The Magic of One Hundred Years of Solitude
The mystical town of Mocondo brings new hope, fantasy and a never ending ride for the people who live there. Jose Arcadio Buendia, the main character in Gabriel Garcia Marquez's One Hundred Years of Solitude (1967), yearns for a life of magic and new discovery, so in his seeking he uncovers the town of Mocondo. "...A village of twenty adobe houses, built on the bank of a river of clear water that ran along a bed of polished stones, which were white and enormous, like prehistoric eggs" (1). He watches the rise and fall of his town over the period of almost one hundred years before he passes on. The town sees everything from gypsies and their startling discoveries to war and its aftermath. All of the many characters are anything but normal, ranging from having seventeen children to being born with pig-like tails. Marquez makes the reader's imagination run wild with all of the strange things that happen, with his style of writing...magical realism.
As a child, it is very easy to have an imagination and it does not seem a difficult task to envision flying carpets and men with two heads; but as a person grows older this imagination seems to pack its bags and head out the door. Although with Marquez's book, the imagination comes running back begging for more. It is hard to separate real from fantasy in his book as he melts things together so well. An excellent example takes place on page twenty-two:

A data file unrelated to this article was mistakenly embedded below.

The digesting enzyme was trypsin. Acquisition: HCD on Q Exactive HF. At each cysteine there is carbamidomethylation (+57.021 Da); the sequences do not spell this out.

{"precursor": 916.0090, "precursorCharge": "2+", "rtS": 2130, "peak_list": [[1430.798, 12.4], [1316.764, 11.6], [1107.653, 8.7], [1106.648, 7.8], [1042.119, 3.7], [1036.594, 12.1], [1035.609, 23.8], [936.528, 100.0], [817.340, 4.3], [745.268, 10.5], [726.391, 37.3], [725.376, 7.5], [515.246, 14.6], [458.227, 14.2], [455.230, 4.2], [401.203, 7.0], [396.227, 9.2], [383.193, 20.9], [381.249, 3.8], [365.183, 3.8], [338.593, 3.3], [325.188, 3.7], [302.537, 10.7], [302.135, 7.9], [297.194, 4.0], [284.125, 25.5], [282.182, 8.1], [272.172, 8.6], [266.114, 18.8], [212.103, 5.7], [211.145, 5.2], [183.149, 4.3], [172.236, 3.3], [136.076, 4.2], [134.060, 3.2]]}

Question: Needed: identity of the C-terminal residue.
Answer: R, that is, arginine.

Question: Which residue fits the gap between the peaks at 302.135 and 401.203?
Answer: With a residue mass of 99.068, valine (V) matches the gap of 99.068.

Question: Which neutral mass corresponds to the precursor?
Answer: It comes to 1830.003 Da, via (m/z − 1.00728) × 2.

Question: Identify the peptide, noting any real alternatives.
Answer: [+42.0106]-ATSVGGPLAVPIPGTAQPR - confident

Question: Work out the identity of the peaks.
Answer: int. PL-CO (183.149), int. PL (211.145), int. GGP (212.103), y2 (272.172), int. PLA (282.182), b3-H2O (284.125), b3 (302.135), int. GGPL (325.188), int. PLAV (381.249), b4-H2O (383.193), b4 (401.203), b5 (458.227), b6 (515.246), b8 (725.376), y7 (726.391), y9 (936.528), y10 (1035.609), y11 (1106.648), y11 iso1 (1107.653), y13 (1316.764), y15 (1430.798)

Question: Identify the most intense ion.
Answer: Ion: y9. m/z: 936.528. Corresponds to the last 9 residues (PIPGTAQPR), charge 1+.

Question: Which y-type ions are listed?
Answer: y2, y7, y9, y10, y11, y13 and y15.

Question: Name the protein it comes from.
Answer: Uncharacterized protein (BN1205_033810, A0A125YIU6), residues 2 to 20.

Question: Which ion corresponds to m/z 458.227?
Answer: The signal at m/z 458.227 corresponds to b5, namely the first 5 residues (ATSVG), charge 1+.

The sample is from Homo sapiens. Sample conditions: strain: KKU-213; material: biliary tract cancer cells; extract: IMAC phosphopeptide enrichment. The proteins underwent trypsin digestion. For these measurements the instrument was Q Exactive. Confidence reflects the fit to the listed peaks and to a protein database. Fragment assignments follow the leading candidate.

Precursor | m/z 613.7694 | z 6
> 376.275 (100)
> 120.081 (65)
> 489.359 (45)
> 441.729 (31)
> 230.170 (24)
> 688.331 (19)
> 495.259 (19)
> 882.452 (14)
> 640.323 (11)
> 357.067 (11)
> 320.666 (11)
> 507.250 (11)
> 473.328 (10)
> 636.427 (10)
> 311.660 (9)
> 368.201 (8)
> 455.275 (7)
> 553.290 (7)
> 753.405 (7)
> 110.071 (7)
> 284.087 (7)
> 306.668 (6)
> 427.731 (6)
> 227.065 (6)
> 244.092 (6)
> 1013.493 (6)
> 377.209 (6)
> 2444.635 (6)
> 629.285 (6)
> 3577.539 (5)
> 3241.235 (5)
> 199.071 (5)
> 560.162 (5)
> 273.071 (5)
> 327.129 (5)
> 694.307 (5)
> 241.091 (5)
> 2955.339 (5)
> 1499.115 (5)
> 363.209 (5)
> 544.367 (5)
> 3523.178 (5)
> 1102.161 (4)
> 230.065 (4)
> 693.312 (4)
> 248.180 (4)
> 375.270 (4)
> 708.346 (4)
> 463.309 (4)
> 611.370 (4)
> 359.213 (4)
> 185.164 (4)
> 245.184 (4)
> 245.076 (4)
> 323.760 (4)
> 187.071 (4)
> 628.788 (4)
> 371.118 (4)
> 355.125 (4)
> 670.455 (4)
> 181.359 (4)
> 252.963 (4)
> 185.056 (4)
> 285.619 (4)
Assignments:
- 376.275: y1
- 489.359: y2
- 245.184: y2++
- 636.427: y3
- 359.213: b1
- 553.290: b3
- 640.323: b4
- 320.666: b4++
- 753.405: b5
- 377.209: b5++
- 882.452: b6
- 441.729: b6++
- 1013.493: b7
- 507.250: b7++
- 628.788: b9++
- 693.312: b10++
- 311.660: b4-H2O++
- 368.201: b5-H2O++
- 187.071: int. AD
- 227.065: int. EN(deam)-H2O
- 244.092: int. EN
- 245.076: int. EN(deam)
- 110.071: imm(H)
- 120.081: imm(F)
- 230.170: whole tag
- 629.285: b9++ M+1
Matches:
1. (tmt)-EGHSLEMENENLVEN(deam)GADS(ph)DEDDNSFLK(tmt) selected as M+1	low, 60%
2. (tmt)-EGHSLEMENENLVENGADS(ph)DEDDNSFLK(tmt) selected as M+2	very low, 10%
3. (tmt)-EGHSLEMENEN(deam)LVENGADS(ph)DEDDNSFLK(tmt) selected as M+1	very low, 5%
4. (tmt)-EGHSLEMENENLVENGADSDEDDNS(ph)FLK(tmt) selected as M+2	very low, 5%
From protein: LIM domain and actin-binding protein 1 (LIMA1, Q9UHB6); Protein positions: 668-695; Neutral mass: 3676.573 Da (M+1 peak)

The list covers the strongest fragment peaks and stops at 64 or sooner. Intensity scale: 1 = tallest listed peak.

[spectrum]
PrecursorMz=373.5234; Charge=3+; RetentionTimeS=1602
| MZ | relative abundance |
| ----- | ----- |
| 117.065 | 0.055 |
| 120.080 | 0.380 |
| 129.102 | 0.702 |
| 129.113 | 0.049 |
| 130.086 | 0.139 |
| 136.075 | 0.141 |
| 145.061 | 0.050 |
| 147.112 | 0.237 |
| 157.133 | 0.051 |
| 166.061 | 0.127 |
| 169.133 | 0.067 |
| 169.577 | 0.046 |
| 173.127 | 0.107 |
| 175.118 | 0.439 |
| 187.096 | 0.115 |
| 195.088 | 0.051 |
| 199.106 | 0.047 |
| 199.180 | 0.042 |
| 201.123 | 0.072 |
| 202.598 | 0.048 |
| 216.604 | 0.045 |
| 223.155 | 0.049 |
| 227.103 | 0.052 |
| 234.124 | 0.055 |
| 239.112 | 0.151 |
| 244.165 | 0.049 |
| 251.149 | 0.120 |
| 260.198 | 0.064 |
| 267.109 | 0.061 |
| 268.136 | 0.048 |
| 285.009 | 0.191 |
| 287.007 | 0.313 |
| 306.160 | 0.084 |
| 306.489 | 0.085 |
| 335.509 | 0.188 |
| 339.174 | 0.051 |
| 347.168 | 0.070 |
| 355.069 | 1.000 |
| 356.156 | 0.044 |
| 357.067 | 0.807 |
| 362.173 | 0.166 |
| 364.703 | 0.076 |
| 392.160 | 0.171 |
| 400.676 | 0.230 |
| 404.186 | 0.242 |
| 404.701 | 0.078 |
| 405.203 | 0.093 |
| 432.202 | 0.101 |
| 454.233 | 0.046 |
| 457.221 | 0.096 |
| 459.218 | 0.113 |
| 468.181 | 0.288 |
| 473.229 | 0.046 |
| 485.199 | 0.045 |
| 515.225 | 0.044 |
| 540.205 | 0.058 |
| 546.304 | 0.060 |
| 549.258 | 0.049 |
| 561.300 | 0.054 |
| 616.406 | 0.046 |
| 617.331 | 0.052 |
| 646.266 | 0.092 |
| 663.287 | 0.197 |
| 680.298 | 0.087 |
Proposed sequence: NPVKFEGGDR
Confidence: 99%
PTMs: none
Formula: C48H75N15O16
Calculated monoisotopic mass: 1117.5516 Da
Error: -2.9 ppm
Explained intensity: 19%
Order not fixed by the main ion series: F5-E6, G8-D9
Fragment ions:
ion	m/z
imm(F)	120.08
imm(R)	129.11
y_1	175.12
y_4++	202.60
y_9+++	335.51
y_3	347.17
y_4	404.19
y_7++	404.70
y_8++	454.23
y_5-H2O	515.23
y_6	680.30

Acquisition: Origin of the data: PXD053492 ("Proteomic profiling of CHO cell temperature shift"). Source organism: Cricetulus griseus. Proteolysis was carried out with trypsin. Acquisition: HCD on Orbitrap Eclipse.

...he had been born...with cartilaginous tail in the shape
of a corkscrew and with a small tuft of hair on the tip. A
pig's tail that was never allowed to be seen by any woman
and that cost him his life when a butcher friend did him the
favor of chopping it off with his cleaver.
This passage seems so ridiculous, but in the back of the mind there is the slight feeling that it is possible for someone to have a pigs tail and to bleed to death when it is chopped off.
His book is full of passages such as the one just mentioned. This book really grabs your attention, and puts you right in the scene of what is happening. One such model is when a woman is getting her head cut off in the common area of the town. This is very easy to imagine, especially since the time set is in the 1800's, however, what is not so easily swallowed is that she has "...her head chopped off every night at this time for one hundred and fifty years..." (36). This was shocking to hear, because it is effortless to become caught up in the scene.
As the book goes on, it does not loose its touch of fantasy. The author upholds his magical realism, even in the town's time of war. Another strange episode occurs on page 333. It had been raining for weeks on end in the small town of Macondo,...